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    Thank you Hannnele. Your insights were really very useful! It turns out that I cannot get away with using ONLY a single random number generator, (which needs to be numpy since random doesn't produce binomial distributions) because parts of my program call another program which uses random. I will have to seed the two generators.
    – Laura
    Aug 13, 2011 at 19:13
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    "if you know which number you have now, it's possible to predict with absolute certainty what number will come next." I think this statement might need some clarification. What is meant is that if you know the internal state of the generator you can reproduce the sequence - which is what you do when you seed the generator. Given a single number output from the generator you can not predict the next number. The period is so large you would probably need a long sequence of numbers before you could compute where you are on the pseudo-random sequence and thus predict the next one. Aug 28, 2014 at 2:30

From Python for Data Analysis, the module numpy.random supplements the Python random with functions for efficiently generating whole arrays of sample values from many kinds of probability distributions.

By contrast, Python's built-in random module only samples one value at a time, while numpy.random can generate very large sample faster. Using IPython magic function %timeit one can see which module performs faster:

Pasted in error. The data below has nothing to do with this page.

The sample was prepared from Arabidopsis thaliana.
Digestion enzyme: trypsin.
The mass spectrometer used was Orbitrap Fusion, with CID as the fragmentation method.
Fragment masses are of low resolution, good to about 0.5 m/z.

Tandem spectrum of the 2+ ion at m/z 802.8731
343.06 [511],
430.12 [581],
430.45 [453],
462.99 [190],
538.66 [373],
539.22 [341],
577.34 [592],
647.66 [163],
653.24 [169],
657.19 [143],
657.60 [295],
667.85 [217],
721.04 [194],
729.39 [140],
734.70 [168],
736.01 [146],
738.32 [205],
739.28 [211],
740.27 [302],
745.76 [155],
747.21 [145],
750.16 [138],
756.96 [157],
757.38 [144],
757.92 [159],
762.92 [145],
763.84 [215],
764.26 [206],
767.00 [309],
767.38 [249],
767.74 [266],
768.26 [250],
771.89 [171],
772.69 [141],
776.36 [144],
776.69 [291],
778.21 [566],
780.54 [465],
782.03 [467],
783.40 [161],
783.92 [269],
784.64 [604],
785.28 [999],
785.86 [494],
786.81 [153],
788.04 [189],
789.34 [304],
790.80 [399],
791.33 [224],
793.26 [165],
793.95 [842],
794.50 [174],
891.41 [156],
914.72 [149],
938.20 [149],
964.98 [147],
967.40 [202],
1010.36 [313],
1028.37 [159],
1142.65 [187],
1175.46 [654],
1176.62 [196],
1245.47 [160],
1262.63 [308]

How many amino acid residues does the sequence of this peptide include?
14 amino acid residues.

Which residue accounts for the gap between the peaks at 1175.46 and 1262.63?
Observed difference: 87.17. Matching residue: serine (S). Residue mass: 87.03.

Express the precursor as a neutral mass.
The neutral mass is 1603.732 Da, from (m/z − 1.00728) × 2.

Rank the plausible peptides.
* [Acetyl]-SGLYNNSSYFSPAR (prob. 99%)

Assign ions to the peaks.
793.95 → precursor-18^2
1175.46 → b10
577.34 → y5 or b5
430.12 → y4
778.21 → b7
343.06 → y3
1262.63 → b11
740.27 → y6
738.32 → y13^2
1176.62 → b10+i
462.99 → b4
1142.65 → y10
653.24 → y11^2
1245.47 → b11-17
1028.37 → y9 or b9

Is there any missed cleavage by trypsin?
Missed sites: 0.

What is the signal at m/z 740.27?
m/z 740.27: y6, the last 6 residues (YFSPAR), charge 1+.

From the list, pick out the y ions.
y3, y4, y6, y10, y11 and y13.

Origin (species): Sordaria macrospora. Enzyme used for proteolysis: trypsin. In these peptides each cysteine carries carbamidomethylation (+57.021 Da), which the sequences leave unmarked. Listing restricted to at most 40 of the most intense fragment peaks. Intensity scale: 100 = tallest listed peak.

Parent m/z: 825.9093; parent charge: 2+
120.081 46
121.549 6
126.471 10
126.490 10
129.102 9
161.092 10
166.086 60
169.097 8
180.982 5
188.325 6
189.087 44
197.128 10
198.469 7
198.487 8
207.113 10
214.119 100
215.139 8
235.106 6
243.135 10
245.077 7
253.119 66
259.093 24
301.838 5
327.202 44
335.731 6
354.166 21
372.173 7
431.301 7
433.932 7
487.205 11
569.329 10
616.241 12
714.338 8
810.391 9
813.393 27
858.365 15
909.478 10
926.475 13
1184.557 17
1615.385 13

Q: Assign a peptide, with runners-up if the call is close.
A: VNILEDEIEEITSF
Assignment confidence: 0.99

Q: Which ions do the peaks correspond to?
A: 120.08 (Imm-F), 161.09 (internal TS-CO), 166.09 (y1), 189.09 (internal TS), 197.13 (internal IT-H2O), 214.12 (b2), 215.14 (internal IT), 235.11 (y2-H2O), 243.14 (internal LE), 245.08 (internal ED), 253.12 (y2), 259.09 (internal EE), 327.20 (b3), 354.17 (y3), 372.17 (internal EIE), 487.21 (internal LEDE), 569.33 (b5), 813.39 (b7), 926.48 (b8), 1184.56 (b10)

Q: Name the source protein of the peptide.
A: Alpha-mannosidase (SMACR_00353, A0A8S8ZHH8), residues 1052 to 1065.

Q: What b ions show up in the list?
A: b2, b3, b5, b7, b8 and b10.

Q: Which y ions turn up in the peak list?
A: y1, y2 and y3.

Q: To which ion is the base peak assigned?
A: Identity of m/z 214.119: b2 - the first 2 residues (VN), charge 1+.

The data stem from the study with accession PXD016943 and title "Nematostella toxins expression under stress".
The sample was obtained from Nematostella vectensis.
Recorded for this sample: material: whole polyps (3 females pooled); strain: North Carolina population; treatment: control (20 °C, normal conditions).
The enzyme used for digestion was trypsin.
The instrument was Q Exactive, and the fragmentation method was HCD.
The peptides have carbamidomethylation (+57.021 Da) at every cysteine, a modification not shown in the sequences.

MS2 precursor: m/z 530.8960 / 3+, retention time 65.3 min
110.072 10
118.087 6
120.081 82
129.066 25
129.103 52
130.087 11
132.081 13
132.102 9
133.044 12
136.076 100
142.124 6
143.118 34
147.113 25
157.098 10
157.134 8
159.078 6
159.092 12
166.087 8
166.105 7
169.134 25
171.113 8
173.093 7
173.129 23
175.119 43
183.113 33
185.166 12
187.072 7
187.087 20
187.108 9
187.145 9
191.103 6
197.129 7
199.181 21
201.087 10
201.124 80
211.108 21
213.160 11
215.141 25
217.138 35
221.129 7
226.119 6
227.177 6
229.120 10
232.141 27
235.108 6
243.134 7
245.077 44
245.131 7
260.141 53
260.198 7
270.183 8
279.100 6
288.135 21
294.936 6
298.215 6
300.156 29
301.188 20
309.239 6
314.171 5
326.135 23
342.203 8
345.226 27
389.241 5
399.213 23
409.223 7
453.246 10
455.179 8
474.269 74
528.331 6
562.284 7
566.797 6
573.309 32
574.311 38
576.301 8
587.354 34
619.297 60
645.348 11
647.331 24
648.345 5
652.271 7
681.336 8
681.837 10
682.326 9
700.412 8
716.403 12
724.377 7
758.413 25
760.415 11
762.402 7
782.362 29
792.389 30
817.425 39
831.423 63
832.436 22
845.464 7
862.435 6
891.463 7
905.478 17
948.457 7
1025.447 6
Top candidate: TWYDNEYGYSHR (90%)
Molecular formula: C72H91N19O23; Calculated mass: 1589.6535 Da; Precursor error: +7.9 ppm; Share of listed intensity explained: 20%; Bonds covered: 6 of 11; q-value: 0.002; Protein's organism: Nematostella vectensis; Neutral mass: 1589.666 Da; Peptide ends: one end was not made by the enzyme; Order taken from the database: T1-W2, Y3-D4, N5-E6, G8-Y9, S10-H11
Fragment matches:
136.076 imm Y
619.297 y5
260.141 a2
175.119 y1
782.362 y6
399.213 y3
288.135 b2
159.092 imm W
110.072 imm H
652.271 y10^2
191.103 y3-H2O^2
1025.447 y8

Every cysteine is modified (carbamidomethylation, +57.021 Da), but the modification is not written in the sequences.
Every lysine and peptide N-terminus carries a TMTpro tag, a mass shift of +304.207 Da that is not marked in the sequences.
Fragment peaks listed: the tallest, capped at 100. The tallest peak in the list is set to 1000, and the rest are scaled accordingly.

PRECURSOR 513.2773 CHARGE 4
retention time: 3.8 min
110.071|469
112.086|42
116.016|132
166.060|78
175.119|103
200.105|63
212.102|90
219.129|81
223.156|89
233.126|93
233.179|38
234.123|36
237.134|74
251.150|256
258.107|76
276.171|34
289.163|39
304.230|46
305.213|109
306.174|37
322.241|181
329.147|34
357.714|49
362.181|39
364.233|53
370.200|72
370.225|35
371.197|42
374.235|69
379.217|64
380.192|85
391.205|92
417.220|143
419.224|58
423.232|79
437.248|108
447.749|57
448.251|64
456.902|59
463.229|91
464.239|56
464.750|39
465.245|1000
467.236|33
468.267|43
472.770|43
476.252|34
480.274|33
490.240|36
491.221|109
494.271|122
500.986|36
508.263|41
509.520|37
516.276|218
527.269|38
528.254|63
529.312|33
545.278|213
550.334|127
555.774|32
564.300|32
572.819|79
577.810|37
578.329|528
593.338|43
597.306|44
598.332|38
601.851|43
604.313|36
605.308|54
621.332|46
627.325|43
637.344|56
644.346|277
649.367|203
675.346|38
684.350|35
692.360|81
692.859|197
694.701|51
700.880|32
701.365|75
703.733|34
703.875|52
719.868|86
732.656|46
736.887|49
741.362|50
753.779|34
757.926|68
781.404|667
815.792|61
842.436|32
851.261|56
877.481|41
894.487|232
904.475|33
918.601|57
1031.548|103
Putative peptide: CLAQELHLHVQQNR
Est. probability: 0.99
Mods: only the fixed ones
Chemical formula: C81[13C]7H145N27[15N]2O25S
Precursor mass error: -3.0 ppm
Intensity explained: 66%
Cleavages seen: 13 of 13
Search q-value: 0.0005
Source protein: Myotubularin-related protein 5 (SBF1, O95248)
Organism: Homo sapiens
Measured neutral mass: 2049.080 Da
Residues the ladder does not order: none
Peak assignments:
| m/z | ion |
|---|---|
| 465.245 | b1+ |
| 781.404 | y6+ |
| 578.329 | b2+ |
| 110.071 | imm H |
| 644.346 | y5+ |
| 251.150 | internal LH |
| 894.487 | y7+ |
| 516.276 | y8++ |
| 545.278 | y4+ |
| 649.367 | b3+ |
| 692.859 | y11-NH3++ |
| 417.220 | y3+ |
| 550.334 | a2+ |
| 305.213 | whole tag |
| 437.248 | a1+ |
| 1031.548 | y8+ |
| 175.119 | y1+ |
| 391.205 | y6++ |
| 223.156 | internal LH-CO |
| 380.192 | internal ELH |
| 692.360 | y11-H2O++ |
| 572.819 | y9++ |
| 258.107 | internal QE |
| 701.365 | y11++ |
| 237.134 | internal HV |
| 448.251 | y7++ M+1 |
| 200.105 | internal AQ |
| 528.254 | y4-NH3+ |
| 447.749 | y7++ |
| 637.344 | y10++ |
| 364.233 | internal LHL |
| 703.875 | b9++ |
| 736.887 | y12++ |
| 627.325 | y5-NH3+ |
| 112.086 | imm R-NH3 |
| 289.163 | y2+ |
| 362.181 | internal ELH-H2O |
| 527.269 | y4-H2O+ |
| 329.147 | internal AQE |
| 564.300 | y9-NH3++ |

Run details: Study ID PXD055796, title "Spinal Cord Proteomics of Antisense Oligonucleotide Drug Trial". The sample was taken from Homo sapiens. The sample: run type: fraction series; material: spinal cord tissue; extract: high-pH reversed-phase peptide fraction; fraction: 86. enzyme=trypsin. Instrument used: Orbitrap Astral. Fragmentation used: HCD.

In [1]: from random import normalvariate
In [2]: N = 1000000

In [3]: %timeit samples = [normalvariate(0, 1) for _ in xrange(N)]
1 loop, best of 3: 963 ms per loop

In [4]: %timeit np.random.normal(size=N)
10 loops, best of 3: 38.5 ms per loop
  • @ShayanAmani Numpy is faster for larger arrays of random indexes. Run %%timeit on for idx in np.random.randint(0, 1_000_000, 100): pass vs for idx in (random.randrange(0, 1_000_000) for _ in range(100)): pass. NumPy is 5x faster (16.9 µs vs 83 µs). Apr 16, 2022 at 6:51

The source of the seed and the distribution profile used are going to affect the outputs - if you are looking for cryptgraphic randomness, seeding from os.urandom() will get nearly real random bytes from device chatter (ie ethernet or disk) (ie /dev/random on BSD)

this will avoid you giving a seed and so generating determinisitic random numbers. However the random calls then allow you to fit the numbers to a distribution (what I call scientific random ness - eventually all you want is a bell curve distribution of random numbers, numpy is best at delviering this.

SO yes, stick with one generator, but decide what random you want - random, but defitniely from a distrubtuion curve, or as random as you can get without a quantum device.

  • Thank you very much Paul, your answer was really useful! I am not looking for cryptographic randomness, I am doing mathematical modeling and pseudo-random numbers are enough for me. It turns out I cannot stick to one generator as I wanted since I need numpy for the binomial distribution and my program calls another program that uses random :(
    – Laura
    Aug 13, 2011 at 19:18

It surprised me the randint(a, b) method exists in both numpy.random and random, but they have different behaviors for the upper bound.

random.randint(a, b) returns a random integer N such that a <= N <= b. Alias for randrange(a, b+1). It has b inclusive. random documentation

However if you call numpy.random.randint(a, b), it will return low(inclusive) to high(exclusive). Numpy documentation